Although the lives of father and son scarcely intersected beyond a few letters and a 1971 visit in Hawaii when the younger Obama was 10, friends and family see similarities in the men's charisma and eloquence, even if their lives took dramatically different turns.He sounds like a fascinating guy, a classic example of the tragic hero:
Both achieved success at a young age. Both advocated change. And both displayed a self-confidence that friends described as bordering on cocky.
"The father was full of life, ebullient and arrogant, but not unpleasantly so," recalled Philip Ochieng, a former drinking buddy of Obama Sr. and veteran Kenyan journalist.
"But in many ways, the son is quite the opposite. He has self-control. The ambition is controlled. And he has a more sober mind."
The elder Obama was one of Kenya's most promising sons, rising from the goat pastures of a western village to the study halls of Harvard, eventually taking a coveted spot among the nation's post-colonial government leaders.
Despite his ambition and talent, the elder Obama's career disintegrated amid
external forces and personal weaknesses, including the alcohol problem, which
led to a string of car accidents. A crash in 1982 took his life.
Friends and family say his career imploded in part because of his brash personality and an idealistic belief, nurtured in America, that the best ideas and smartest people would always rise to the top. Confronted with the reality of corruption and cronyism in Kenya, Obama sank into disillusionment and despair.The relationships of our recent Presidents, and Presidential candidates, with their fathers is a rich source of drama. Bill Clinton, of course, never knew his father. Both Bushes benefited enormously from their fathers' power and influence, as did Kennedy. And now we have Obama, who had a complicated relationship with an absent father, and McCain, who also had a complicated relationship, with a father who was far away for much of his life, but also extremely powerful and influential. Maybe an emotionally fraught relationship with your father is a challenge that drives particular politicians.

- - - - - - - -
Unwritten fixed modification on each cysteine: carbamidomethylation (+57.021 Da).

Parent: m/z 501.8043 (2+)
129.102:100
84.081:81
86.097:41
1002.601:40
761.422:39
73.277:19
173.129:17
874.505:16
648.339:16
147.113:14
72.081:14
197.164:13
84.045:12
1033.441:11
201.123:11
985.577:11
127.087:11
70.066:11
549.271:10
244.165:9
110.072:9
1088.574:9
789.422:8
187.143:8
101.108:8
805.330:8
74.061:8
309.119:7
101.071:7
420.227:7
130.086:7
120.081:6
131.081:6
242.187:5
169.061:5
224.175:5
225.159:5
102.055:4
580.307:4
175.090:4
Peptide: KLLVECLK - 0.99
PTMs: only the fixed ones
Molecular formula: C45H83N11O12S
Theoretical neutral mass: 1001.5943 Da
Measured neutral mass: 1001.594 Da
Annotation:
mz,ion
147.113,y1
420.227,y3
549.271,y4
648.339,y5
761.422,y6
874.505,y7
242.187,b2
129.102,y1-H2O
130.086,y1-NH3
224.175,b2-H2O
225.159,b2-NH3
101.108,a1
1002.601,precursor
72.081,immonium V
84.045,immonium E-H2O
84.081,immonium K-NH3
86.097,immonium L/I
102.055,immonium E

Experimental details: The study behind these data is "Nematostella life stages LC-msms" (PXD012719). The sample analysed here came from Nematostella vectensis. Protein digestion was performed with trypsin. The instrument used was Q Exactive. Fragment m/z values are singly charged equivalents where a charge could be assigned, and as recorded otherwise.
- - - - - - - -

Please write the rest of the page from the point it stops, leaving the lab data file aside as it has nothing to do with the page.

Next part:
"To that extent, he was naive," said his friend Peter Aringo, a longtime member of parliament from Obama's home village. "He thought he could fight the system from the outside. He thought he could bring it down."
Instead, it brought him down.
The story of Obama's relationship with his father is particularly fascinating, because it also tells the story of the relationship of America with the rest of the world. Obama Sr. came to this country to prepare himself to help run a post-colonial Kenya. One of his fellow Kenyans described it this way:
"We were going to the U.S. to be educated so we could come back and take over, and that's exactly what we did."In the immigration debate, this is something that is very sorely overlooked: when we invite people to come to this country, we invite them to learn our system, and when they return, they take our ideals with them. In this respect, the Bush Administration's tendency to close the doors on immigrants is a crying shame. Given Barack Obama's personal history, I think we can trust that he will be very, very different.